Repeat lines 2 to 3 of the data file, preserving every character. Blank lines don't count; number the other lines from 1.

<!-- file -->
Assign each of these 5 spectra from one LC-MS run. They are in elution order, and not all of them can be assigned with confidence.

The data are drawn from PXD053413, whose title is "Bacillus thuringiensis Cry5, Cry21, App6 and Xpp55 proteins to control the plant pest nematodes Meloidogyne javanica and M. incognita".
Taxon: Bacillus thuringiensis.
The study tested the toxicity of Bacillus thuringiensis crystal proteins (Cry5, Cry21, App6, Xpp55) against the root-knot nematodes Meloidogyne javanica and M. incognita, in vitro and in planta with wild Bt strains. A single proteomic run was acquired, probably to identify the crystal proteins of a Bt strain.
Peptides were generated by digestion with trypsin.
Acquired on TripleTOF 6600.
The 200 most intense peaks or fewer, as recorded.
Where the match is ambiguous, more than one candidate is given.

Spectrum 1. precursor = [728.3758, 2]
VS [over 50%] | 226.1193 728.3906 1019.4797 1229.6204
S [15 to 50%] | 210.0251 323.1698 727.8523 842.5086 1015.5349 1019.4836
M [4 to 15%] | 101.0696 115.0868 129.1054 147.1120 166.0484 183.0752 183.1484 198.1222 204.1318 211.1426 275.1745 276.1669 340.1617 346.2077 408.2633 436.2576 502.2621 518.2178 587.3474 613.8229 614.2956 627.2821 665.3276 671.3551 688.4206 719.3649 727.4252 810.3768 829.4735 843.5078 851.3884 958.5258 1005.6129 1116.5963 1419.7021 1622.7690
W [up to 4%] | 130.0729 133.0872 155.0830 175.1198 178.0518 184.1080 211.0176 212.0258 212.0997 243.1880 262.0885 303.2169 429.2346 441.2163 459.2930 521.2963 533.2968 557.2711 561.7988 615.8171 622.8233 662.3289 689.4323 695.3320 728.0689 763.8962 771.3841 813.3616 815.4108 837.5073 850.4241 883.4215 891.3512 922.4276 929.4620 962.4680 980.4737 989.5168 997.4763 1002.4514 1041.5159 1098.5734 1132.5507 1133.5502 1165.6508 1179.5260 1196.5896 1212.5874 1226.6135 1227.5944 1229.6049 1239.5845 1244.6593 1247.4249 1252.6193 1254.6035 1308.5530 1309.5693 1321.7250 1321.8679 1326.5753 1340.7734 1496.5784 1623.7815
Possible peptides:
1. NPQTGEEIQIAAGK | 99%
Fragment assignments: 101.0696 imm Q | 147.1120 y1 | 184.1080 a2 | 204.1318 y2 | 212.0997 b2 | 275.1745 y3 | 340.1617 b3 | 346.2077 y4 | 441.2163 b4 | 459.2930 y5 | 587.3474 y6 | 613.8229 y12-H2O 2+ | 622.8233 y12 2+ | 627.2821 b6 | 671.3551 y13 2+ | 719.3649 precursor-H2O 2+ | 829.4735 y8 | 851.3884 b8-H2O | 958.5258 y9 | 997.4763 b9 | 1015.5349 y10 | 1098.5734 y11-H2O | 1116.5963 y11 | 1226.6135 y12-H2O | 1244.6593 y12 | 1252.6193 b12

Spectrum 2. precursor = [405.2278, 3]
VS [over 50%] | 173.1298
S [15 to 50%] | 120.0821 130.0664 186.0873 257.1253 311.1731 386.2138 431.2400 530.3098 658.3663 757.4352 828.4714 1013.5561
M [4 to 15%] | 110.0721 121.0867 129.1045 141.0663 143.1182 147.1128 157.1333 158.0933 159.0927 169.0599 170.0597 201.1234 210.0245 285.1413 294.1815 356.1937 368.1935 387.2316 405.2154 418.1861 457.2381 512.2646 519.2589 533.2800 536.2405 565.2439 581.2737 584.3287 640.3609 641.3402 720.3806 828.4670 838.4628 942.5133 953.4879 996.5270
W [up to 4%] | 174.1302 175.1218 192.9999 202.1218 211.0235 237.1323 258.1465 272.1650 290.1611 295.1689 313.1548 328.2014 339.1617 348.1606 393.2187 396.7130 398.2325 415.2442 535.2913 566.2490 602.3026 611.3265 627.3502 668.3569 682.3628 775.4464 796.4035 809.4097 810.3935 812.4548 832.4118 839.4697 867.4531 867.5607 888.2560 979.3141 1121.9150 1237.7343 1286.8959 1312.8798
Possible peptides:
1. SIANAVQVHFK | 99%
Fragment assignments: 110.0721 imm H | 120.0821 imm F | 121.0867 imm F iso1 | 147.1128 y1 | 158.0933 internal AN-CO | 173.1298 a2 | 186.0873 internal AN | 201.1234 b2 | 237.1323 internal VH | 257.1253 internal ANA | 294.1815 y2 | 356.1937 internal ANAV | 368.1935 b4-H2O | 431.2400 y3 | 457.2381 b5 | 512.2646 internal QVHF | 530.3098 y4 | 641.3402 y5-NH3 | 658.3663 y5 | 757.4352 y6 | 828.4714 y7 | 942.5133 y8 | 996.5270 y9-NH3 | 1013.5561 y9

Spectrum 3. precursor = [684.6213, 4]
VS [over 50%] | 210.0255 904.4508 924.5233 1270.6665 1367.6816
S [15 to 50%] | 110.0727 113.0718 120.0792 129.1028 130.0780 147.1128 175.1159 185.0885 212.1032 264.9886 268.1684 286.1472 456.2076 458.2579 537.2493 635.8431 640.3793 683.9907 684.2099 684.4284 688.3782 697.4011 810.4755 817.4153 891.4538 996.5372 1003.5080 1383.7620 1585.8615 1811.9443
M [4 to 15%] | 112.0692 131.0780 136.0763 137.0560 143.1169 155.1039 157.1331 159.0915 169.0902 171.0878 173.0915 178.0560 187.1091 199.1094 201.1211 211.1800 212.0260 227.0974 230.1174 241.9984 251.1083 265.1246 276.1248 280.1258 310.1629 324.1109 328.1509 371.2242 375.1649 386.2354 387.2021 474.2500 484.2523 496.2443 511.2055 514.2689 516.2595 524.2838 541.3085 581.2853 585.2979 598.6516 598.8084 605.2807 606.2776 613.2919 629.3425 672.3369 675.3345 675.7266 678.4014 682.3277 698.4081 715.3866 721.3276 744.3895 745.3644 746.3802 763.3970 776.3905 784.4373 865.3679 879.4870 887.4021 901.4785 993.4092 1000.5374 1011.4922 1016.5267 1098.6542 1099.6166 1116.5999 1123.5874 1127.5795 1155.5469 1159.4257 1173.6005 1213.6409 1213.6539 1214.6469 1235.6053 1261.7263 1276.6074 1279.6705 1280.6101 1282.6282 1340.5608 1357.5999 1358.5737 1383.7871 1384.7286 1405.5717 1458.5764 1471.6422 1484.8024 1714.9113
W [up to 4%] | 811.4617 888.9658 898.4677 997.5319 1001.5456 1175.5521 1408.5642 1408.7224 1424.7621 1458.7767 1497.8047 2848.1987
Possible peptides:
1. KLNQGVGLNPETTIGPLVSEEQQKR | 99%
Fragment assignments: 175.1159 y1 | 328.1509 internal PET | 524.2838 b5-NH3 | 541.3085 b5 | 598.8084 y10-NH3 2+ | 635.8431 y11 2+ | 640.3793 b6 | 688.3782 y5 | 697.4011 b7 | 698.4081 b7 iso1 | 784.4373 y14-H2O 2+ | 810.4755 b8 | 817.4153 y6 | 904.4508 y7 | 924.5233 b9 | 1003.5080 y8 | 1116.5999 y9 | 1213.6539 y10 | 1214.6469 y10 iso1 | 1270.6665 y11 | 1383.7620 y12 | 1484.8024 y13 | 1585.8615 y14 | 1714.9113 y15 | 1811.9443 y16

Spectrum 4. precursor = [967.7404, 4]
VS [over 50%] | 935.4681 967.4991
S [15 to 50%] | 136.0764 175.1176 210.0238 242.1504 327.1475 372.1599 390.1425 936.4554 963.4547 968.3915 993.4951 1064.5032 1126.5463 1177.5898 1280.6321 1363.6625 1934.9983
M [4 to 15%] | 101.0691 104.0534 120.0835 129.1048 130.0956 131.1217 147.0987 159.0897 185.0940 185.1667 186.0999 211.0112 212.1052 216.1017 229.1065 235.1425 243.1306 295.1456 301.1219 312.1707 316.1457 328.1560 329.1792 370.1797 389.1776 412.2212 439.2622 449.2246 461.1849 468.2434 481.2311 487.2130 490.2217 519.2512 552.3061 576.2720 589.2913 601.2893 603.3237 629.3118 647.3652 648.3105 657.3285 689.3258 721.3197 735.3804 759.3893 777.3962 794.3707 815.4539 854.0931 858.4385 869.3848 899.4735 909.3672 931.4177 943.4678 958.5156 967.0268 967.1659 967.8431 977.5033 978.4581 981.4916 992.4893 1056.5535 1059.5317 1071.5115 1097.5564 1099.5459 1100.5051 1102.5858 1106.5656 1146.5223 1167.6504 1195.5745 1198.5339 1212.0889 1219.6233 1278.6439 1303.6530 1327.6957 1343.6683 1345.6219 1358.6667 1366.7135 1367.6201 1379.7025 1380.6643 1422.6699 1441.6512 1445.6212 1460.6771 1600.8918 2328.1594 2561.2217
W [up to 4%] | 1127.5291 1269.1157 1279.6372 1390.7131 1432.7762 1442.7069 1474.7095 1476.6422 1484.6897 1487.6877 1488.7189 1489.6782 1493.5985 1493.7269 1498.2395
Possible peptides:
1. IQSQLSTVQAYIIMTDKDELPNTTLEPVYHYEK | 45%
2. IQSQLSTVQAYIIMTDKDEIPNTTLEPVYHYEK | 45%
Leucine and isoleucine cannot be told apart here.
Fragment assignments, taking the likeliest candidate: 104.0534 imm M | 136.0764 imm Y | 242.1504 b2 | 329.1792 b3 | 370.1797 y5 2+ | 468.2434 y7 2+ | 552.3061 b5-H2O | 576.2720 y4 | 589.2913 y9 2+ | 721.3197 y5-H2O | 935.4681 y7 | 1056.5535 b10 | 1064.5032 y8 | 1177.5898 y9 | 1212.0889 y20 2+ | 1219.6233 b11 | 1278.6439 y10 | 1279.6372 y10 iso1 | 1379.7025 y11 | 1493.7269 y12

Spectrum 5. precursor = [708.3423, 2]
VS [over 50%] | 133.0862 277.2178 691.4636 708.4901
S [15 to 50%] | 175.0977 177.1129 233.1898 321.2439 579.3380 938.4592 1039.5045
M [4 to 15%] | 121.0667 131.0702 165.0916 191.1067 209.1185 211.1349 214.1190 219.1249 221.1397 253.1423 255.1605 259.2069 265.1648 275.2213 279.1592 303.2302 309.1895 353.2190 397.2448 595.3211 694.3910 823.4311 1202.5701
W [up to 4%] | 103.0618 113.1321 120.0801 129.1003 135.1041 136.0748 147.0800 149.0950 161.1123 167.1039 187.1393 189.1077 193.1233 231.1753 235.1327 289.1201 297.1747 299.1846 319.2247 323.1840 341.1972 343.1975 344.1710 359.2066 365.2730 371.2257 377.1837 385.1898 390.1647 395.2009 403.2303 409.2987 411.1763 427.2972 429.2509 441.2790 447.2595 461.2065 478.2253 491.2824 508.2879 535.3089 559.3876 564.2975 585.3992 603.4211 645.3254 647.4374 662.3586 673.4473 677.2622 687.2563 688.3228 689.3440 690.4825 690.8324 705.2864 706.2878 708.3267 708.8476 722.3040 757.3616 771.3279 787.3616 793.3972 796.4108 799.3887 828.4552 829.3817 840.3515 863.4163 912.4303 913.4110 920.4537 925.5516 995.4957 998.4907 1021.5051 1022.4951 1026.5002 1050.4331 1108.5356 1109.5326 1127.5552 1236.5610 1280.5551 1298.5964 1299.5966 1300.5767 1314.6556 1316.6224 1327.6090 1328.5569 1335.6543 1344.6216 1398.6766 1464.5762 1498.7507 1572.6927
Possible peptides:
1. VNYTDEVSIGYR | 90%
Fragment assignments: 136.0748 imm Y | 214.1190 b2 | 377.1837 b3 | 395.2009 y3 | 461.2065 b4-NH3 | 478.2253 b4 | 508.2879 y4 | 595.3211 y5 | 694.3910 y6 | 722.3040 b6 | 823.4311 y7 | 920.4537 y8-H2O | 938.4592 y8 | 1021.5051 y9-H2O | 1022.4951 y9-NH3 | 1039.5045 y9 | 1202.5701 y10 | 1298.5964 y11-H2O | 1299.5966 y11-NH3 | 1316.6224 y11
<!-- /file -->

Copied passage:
The data are drawn from PXD053413, whose title is "Bacillus thuringiensis Cry5, Cry21, App6 and Xpp55 proteins to control the plant pest nematodes Meloidogyne javanica and M. incognita".
Taxon: Bacillus thuringiensis.